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User-defined functions : Macro definitions

Macro definitions

Macro definitions provide a shorthand for long, complex expressions that would otherwise have to be used in equations, possibly in several different elements. The definitions are stored in one or more external files, which are read each time Simile starts. Users may edit the files to include user-defined macros.

Each new macro is defined in a new line in any file with the extension .pl in the Functions directory. There are two places where this directory can be; one is within the Simile program files tree (for built-in functions), and the other is under Simile's local directory (for functions to be treated as user-defined). Any functions added by modellers should be placed in the latter location;  this has the effect that when a model requiring the functions is saved, they are marked as user-defined, and if the model is subsequently opened on a system where the function definitions are not present, a warning is displayed saying which user-defined functions are missing.

The format of the macro definition line is:

f(X1, X2 ... Xn) --> F(X1, X2 ... Xn).


  • f is the name of the user-defined function. This has the format of a Prolog atom or variable, so it must start with a letter, and unlike the built-in function names it is case-sensitive.
  • X1, X2 … Xn are a series of one or more variable identifiers. These also have the format of Prolog atoms or variables, so they must start with letters and are case sensitive. These formal arguments to the function are replaced when the function is used, by the actual argument values. If the function requires no arguments, you must place a pair of single quotes between the empty parentheses.
  • F(X1, X2 … Xn) represents any expression that could be used in an element's equation. The variable identifiers can be used as quantities anywhere in this expression. This is the macro itself. As with any expression in the equation language, it may extend over more than one line.
  • The symbol '-->' means 'maps onto'. It, and the final period, are part of Prolog syntax.
  • Next line shows how to write 0-ary (no arguments) macro definitions (leave parentheses out) and macro definitions calling 0-ary functions or macros (put empty atom in parentheses).
    init_time --> at_init(time('')).
    Note the argument in the call is two single quotes, not a double quote.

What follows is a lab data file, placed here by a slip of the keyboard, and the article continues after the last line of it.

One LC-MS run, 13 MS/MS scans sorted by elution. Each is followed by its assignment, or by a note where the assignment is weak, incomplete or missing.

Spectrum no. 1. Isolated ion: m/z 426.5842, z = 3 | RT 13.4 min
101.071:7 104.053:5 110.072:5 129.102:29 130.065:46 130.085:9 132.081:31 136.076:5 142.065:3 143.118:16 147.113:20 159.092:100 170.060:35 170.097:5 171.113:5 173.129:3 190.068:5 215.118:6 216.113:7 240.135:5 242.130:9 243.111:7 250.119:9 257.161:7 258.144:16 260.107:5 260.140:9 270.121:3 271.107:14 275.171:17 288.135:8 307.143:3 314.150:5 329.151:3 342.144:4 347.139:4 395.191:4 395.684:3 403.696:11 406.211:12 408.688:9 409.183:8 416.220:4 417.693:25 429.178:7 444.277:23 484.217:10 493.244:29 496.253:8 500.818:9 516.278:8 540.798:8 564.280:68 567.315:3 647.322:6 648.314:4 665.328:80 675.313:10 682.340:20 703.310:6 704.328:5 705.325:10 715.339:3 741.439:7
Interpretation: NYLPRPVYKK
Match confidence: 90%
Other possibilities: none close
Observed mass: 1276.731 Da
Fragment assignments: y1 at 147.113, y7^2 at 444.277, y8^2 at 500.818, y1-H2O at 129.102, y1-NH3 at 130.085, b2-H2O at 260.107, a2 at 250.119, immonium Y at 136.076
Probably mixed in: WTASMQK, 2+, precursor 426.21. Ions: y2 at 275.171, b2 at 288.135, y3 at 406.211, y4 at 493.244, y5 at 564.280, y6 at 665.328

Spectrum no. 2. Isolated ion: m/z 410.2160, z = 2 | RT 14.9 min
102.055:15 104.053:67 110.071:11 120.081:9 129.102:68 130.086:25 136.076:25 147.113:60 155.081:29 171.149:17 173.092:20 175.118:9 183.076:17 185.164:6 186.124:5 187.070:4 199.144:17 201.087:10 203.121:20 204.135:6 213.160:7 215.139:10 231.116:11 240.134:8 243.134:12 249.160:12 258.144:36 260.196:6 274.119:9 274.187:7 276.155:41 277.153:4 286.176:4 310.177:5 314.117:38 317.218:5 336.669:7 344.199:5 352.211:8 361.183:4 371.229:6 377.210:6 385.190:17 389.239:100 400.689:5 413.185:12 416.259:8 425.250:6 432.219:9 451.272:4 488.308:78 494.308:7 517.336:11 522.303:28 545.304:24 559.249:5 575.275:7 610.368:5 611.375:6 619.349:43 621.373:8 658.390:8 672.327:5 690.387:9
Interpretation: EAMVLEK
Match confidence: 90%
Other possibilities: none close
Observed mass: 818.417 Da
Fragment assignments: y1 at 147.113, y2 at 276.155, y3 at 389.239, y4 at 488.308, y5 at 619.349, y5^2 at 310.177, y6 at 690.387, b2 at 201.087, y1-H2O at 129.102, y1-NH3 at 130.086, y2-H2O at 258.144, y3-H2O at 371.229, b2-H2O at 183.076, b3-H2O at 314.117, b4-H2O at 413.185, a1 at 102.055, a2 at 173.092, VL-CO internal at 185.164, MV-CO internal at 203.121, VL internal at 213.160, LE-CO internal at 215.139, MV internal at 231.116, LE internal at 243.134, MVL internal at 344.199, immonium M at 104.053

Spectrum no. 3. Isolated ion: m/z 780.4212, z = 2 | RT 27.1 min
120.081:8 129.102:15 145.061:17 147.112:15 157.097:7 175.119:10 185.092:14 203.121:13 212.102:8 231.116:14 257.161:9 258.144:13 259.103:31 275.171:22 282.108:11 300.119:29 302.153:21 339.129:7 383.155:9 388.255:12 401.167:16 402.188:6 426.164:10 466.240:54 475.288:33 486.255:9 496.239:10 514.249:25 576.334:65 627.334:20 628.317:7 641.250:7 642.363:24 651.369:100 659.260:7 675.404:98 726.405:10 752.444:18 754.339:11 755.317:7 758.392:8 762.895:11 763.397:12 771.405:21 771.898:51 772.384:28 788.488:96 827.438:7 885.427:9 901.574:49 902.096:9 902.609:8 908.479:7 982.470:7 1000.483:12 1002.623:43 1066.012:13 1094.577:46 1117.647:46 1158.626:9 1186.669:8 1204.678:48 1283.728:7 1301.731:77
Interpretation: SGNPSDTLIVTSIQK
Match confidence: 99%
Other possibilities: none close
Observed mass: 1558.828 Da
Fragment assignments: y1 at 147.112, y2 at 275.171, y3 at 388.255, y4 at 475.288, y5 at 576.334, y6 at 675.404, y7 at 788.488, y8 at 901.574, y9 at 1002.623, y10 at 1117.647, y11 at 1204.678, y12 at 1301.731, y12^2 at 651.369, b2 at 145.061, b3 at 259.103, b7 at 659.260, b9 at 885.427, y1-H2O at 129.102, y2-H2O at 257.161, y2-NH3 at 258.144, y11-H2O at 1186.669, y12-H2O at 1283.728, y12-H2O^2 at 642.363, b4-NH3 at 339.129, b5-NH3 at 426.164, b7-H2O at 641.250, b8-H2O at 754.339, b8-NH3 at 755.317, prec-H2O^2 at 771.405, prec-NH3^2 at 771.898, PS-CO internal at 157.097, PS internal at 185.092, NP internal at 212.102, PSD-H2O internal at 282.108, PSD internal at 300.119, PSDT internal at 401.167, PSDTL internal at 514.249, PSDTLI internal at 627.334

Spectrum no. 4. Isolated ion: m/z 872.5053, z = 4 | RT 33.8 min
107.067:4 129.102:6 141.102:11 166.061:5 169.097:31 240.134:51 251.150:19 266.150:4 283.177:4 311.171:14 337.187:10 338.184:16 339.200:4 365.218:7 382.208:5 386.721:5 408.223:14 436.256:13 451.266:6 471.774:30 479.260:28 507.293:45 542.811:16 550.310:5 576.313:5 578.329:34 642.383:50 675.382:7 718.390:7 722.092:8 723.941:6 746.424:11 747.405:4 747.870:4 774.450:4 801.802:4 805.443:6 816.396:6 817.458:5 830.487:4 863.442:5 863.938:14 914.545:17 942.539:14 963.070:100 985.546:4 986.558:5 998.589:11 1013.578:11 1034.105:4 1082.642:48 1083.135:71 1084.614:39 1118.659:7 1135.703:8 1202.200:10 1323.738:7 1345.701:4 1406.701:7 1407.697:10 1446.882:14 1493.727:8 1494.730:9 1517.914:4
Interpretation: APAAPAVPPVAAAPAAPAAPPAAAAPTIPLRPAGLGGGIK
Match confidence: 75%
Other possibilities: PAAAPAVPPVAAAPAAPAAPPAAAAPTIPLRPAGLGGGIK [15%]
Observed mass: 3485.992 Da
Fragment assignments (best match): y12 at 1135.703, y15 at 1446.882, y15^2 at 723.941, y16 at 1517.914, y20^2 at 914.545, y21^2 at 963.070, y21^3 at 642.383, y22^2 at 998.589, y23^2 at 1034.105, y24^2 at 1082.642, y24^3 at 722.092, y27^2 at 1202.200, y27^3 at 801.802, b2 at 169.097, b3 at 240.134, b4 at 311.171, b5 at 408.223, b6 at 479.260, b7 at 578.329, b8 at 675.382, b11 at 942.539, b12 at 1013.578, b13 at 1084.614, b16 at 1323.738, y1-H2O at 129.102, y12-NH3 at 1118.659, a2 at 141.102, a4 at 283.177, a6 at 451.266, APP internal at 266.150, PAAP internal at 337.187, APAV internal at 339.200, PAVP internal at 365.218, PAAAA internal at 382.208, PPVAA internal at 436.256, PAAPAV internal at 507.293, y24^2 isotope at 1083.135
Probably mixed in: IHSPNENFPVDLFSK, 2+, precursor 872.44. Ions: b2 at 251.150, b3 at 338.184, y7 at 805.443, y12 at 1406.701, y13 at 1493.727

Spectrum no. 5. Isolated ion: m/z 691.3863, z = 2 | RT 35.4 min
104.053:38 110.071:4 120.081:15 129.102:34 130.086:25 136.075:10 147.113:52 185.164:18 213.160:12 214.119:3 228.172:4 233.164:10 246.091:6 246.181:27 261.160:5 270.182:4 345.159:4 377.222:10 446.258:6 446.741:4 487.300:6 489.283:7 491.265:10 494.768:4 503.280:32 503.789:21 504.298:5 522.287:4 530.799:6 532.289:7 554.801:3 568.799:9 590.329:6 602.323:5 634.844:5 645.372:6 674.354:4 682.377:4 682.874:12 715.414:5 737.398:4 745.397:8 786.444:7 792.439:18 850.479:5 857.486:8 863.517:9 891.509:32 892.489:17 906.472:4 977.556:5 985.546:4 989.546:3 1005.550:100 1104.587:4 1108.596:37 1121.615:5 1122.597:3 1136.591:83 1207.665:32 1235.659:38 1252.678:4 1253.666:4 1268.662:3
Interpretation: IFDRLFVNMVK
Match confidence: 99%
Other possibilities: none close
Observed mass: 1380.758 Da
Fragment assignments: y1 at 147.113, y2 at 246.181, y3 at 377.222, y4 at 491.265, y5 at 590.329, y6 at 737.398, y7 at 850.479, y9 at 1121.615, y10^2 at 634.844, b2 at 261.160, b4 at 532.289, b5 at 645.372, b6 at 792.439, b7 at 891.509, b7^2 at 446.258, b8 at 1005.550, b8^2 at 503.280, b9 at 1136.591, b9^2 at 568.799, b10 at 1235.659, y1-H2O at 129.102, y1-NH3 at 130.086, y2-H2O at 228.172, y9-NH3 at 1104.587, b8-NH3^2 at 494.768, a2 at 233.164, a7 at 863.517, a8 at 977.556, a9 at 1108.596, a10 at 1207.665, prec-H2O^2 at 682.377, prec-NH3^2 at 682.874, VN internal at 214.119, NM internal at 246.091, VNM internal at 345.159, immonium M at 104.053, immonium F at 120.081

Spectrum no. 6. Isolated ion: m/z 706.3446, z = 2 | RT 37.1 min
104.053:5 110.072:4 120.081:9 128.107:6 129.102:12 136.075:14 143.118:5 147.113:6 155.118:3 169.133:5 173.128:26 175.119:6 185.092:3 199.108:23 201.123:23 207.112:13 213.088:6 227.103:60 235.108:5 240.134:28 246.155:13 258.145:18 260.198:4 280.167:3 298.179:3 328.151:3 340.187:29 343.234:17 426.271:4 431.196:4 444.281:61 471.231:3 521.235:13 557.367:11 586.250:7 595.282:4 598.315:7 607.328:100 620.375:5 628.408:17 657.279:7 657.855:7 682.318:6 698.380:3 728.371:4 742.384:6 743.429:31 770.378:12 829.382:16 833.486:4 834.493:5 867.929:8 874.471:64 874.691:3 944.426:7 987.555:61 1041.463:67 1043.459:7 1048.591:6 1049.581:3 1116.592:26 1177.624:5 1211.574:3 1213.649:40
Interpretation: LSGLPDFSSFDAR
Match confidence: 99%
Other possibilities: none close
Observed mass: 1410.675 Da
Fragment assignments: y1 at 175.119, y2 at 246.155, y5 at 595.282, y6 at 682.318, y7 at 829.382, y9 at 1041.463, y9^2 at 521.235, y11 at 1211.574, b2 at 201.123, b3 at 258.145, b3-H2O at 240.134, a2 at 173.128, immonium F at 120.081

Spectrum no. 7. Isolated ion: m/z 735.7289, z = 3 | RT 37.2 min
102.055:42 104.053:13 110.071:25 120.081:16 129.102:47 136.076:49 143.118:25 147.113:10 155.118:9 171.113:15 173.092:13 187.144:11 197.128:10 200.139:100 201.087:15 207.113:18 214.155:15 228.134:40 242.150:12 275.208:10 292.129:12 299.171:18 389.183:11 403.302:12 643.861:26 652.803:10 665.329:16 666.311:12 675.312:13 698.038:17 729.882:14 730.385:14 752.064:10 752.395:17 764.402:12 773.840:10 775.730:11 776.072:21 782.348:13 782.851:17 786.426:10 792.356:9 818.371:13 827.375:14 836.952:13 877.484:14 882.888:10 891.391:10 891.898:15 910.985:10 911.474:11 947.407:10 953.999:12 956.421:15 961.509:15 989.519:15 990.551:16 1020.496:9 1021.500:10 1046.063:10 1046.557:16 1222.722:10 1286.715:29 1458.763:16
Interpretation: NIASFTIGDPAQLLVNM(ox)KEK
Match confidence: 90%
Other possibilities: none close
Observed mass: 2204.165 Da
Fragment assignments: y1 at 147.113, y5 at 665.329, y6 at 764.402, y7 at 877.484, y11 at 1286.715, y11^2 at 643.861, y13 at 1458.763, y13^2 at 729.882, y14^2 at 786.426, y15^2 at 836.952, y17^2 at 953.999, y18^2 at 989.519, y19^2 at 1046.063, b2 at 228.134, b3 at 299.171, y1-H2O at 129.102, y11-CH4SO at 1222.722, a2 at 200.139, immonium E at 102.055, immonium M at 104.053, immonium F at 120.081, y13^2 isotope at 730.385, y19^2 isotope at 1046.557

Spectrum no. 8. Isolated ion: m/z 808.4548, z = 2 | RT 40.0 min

The function, as it appears on the left side of the arrow, can then be used in any Simile equation, with any sub-expression taking the place of each of the variable identifiers. The result returned by the function will be the same as that which would have been returned by the expression on the right hand side, if the same sub-expressions had been substituted for the variable identifiers.

The .pl files distributed with Simile (and installed in the Functions directory in Simile's program files) contain a number of examples of function definitions. These include the following:

  • subtotals(Arr): Takes an array and returns another array of the same size containing the totals of all the values up to that point in the original array. e.g., subtotals([1,2,4,3]) = [1,3,7,10].
  • rankings(Arr) Takes an array and returns an array of integers of the same size each representing the position in the sequence of largest to smallest (largest = 1) of the corresponding value in the original array. e.g., rankings([8.2, -5.1, 2.5]) = [1,3,2].
  • with_greatest(Arr1, Arr2) Takes two arrays and returns the element of the second in the position corresponding to the largest-valued element of the first
  • colin(Arr) Takes an array and on each time step returns an integer, with the probability of each value being proportional to the value at that position in the original array.

Comment lines, starting with a %, can be included in this file, and standard multi-line comments bounded by /*...*/ can be used.

If there is a syntax error in a user function definition, this will cause a warning to be produced when Simile is started. The other definitions will still be usable.

In: Contents >> Working with equations >> User-defined functions